Firstly, you will probably want to cut the plant off at stump level again. I don't think burning stumps is very effective, or practical. I usually remove the crown, and kill the roots, but there are options.
When I deal with this type of thing, I find that I get great results (but use a lot of energy) using a stump grinder and some full-strength glyphosate. (Note: you shouldn't 'dump' herbicides on stumps. The chemicals are toxic to the environment, and should only be used when called for, and then used as sparingly as possible, only treating where necessary.)
I grind the stump out, dig and remove the chips, drill holes in all the roots larger than 1 1/2 in., and fill with 50% glyphosate. I then (optional) plug the holes with tight-fitting twigs, to minimize soil contamination. Then I put a thick layer of brown corrugated cardboard over the area (just in case) and refill with topsoil.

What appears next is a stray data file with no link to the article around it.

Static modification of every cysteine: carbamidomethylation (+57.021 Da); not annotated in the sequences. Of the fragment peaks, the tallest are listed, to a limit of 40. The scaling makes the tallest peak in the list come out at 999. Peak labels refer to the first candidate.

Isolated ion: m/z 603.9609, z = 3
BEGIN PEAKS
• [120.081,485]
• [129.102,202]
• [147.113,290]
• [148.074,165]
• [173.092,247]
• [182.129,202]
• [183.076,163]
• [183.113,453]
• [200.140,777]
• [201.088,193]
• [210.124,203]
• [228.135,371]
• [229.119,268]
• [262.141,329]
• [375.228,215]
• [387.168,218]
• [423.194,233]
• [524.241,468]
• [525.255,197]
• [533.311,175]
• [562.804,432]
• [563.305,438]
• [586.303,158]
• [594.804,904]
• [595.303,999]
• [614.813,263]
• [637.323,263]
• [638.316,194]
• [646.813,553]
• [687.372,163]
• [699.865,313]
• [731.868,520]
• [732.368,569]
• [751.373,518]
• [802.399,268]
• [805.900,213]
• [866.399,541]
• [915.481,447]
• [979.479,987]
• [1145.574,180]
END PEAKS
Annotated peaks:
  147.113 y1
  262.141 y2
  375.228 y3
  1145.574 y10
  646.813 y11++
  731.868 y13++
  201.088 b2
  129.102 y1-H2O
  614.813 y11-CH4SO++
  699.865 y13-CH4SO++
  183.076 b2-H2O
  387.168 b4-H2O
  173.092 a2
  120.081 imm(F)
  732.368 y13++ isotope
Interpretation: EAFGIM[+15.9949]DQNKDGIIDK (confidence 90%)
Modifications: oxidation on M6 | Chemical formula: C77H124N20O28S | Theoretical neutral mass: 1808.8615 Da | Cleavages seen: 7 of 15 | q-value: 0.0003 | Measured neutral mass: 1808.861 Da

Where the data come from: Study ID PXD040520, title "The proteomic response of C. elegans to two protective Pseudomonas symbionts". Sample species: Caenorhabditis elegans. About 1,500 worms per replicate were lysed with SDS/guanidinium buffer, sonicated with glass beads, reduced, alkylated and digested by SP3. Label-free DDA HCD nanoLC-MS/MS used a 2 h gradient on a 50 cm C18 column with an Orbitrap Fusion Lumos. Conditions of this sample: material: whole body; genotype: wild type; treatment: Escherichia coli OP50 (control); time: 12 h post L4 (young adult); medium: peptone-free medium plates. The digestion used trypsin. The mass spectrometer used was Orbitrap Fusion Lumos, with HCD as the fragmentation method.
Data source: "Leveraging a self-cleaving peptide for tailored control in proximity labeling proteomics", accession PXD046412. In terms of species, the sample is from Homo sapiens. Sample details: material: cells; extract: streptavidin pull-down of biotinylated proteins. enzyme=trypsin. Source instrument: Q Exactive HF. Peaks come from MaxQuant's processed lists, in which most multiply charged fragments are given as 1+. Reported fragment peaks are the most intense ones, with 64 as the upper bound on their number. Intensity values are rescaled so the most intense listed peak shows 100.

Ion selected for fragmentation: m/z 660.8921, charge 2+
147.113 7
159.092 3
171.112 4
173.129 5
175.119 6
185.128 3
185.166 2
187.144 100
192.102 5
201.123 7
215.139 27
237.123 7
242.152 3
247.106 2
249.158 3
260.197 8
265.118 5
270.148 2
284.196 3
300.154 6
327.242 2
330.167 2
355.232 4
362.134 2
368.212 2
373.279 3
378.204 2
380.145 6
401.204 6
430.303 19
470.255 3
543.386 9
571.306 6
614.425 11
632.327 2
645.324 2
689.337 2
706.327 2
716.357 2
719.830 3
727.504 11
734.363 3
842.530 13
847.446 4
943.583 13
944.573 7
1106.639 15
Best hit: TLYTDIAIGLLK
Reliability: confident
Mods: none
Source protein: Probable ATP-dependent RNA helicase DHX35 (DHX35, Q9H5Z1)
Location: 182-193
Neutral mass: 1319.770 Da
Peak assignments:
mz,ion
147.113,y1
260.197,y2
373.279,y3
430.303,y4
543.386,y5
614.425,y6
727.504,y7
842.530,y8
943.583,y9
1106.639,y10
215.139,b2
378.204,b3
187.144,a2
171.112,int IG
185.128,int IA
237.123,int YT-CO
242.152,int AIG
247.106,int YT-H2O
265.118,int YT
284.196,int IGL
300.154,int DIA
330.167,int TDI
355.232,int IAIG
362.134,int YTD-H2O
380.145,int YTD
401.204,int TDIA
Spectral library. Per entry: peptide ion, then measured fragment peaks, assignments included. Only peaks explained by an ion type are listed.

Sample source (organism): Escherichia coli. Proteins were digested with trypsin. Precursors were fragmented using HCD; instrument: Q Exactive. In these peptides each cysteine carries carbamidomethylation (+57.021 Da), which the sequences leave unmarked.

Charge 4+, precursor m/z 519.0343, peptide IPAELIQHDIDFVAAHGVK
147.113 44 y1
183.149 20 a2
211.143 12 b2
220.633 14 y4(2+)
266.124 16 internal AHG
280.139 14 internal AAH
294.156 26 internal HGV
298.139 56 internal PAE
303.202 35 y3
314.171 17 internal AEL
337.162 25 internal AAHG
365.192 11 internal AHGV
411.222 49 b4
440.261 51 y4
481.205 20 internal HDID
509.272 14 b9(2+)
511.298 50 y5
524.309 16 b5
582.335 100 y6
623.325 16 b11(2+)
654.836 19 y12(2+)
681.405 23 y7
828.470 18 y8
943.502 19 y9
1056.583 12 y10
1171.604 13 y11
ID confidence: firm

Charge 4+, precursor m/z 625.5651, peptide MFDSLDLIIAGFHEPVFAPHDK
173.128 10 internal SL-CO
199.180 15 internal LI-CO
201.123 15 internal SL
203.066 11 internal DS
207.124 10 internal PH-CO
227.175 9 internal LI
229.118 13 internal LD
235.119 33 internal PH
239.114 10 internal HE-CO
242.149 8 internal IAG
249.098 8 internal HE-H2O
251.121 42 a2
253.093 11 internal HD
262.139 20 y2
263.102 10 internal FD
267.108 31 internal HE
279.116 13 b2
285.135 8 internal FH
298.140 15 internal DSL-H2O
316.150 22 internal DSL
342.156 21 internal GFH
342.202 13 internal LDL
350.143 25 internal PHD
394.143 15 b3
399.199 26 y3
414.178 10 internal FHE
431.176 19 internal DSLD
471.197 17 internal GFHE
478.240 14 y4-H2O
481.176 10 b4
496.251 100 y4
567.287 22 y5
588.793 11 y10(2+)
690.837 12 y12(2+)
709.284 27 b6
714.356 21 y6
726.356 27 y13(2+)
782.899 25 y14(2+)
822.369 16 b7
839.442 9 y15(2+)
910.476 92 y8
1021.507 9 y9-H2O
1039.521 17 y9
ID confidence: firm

If you cannot use a stump grinder, and aren't apposed to some physical work, I would dig around the stump, to a level below the crown, and chop it off at the roots (I use an axe). The rest follows as above.
If you don't mind the stump, you can treat with glyphosate and cover with 6-8 mil black contractors plastic. I usually cover that with a mulch, for appearance, but that isn't necessary. If you treat with roundup, the stump will die within a couple months, and don't forget to remove the layer of plastic. You can also leave out the glyphosate, but in that case, the stump may remain alive for more than a season.
Once the stump is dead, you can remove the plastic and cover with organic mulch. This will aid in decomposition (which can take quite a while in salt cedars). Drilling holes in the stump, and applying organic nitrogen also help.
Another option is to spray roundup (not concentrate) on the foliage before cutting, wait until there is complete death, and cut to a stump. The plant, if it regrows, will be very weak. You can put plastic on he stump to stop emergence.